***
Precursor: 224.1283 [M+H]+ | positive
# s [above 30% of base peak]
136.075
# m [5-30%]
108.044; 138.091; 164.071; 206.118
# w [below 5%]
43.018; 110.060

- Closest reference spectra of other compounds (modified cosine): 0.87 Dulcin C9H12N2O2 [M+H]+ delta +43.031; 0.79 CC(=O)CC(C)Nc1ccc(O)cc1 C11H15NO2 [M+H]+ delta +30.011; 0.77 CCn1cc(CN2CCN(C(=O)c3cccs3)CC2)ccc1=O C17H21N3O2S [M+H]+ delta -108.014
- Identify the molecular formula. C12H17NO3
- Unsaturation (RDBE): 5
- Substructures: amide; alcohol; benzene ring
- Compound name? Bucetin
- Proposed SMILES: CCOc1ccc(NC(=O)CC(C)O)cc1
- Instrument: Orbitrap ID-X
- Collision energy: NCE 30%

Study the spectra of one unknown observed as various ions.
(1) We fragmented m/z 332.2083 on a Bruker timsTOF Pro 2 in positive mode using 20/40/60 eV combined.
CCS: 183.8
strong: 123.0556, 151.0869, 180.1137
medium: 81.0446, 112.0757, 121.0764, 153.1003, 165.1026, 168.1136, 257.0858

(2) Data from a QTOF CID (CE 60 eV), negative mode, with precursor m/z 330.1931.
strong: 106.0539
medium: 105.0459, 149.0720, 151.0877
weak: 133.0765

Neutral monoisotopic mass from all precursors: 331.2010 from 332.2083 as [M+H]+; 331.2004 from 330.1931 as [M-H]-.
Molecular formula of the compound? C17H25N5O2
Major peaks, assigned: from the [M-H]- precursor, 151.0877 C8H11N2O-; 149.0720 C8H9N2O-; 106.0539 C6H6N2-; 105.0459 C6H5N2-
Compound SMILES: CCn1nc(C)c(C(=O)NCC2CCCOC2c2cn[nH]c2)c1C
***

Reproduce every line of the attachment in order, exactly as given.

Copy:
Precursor: 224.1283 [M+H]+ | positive
# s [above 30% of base peak]
136.075
# m [5-30%]
108.044; 138.091; 164.071; 206.118
# w [below 5%]
43.018; 110.060

- Closest reference spectra of other compounds (modified cosine): 0.87 Dulcin C9H12N2O2 [M+H]+ delta +43.031; 0.79 CC(=O)CC(C)Nc1ccc(O)cc1 C11H15NO2 [M+H]+ delta +30.011; 0.77 CCn1cc(CN2CCN(C(=O)c3cccs3)CC2)ccc1=O C17H21N3O2S [M+H]+ delta -108.014
- Identify the molecular formula. C12H17NO3
- Unsaturation (RDBE): 5
- Substructures: amide; alcohol; benzene ring
- Compound name? Bucetin
- Proposed SMILES: CCOc1ccc(NC(=O)CC(C)O)cc1
- Instrument: Orbitrap ID-X
- Collision energy: NCE 30%

Study the spectra of one unknown observed as various ions.
(1) We fragmented m/z 332.2083 on a Bruker timsTOF Pro 2 in positive mode using 20/40/60 eV combined.
CCS: 183.8
strong: 123.0556, 151.0869, 180.1137
medium: 81.0446, 112.0757, 121.0764, 153.1003, 165.1026, 168.1136, 257.0858

(2) Data from a QTOF CID (CE 60 eV), negative mode, with precursor m/z 330.1931.
strong: 106.0539
medium: 105.0459, 149.0720, 151.0877
weak: 133.0765

Neutral monoisotopic mass from all precursors: 331.2010 from 332.2083 as [M+H]+; 331.2004 from 330.1931 as [M-H]-.
Molecular formula of the compound? C17H25N5O2
Major peaks, assigned: from the [M-H]- precursor, 151.0877 C8H11N2O-; 149.0720 C8H9N2O-; 106.0539 C6H6N2-; 105.0459 C6H5N2-
Compound SMILES: CCn1nc(C)c(C(=O)NCC2CCCOC2c2cn[nH]c2)c1C